For many people Phil’s age that would have been that. Time to retire the rec specs, hone the putting stroke, buy some Rockports. But of course giving up a game isn’t merely giving up a game. My dad grew up in Indiana, where a jump shot is required as proof of citizenship. His father played semipro ball, teaching Phil how to start his shot low and release it high, launching J’s as if out of a shower stall. Dad continued to play through school, then through the long days and short nights of parenthood and medical residency, sneaking out for lunchtime games of pickup.

For my older brother and me, hoops was the language of family. We never “talked it out” with Dad, a laconic, humble Midwesterner who can make a 45-minute drive in near silence feel comfortable. His idea of a heart-to-heart was preaching the prudence of bounce passes; our dialogue came in games of three-on-three on our makeshift backyard court, Phil taking it to the other dads. We spent countless twilight hours playing H-O-R-S-E at the park, and often the only sound was the hiss of the ball and the shiiing! of its arrival into the metal net. Who needed words—wasn’t the meaning clear?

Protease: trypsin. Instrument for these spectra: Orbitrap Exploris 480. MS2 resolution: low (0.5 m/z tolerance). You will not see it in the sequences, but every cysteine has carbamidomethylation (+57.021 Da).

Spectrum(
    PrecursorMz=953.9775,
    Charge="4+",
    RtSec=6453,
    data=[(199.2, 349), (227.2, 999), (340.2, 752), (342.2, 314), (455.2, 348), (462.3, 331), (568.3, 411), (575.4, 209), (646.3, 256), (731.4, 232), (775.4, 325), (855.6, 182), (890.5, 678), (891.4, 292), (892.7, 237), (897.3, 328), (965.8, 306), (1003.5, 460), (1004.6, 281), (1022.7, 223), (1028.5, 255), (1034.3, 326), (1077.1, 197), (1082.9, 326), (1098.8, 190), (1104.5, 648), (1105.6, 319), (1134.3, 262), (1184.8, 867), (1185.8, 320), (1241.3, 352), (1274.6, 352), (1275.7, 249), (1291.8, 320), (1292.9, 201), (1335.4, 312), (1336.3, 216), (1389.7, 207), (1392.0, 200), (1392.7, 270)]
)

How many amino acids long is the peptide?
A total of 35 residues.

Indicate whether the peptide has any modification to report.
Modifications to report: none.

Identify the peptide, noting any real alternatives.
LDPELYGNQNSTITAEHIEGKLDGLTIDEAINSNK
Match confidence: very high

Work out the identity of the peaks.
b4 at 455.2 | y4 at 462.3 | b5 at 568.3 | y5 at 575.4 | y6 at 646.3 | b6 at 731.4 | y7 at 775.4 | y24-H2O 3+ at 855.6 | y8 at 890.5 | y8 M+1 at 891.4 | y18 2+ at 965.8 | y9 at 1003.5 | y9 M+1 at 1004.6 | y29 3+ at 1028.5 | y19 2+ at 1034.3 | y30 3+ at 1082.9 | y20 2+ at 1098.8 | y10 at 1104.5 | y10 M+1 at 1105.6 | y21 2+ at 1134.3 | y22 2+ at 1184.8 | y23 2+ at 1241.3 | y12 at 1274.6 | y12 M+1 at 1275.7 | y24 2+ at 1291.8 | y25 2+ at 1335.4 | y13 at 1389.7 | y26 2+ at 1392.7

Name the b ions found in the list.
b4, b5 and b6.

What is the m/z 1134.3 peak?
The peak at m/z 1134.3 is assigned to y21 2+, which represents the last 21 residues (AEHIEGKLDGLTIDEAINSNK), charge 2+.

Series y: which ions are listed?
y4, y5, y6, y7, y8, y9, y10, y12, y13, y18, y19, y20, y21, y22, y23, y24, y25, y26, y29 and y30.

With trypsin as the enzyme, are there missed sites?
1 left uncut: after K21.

As my brother and I got older, the connection held fast. There was the time, 15 years ago, when the two of us had a playoff game in a high-level Philly rec league and only three guys showed up. With no other options, we called home, where my parents were in the middle of a nice lamb dinner.

“Dad, any chance you can play tonight?”


“Um, right now?”

Dad put down his fork and 10 minutes later he was at the gym, hightops in hand. Some people ask their fathers for a car loan; we ask ours to play the top of a makeshift four-man zone on a full stomach, a 55-year-old in sweatpants trying to stop dribble penetration from 23-year-old former college players. We almost won, too.

So it struck me like a thunderclap last year when I heard the teenager at the gym say, “Who’s the old guy?” The kid was standing at midcourt and pointing at Phil, but he couldn’t be talking about my dad, right? He wasn’t old. Sure, my brother and I usually rigged the teams so we could play with Phil, and yes, he had become mainly a half-court spot-up shooter, and granted, his hair was gray and his knee braces thick. But the old guy? I wanted to tell the kid he could learn a thing or seven about ball movement and court presence from watching this old guy, tell him how Phil used to be able to jump out of the gym, but I knew how stupid it would sound. Dad spent all those years fighting the impulse to protect me out on the court; I owed it to him to do the same.